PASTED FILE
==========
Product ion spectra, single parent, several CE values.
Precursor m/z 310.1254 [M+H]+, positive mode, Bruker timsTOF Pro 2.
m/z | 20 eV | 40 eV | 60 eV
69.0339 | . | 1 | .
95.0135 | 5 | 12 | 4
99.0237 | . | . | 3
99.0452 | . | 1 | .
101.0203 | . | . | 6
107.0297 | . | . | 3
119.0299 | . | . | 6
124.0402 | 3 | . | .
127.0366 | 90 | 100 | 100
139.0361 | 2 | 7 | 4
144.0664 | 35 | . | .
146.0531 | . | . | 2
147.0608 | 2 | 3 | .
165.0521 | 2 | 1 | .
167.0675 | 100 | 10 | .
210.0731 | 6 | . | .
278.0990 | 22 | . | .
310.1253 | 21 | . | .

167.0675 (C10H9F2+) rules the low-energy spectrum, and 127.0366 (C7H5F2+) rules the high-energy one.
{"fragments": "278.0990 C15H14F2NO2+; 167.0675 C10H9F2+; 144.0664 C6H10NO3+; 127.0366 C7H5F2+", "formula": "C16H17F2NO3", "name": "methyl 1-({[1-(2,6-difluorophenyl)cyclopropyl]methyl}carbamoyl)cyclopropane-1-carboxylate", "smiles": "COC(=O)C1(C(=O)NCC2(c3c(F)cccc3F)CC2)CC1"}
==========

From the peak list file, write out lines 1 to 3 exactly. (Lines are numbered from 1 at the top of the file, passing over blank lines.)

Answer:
Product ion spectra, single parent, several CE values.
Precursor m/z 310.1254 [M+H]+, positive mode, Bruker timsTOF Pro 2.
m/z | 20 eV | 40 eV | 60 eV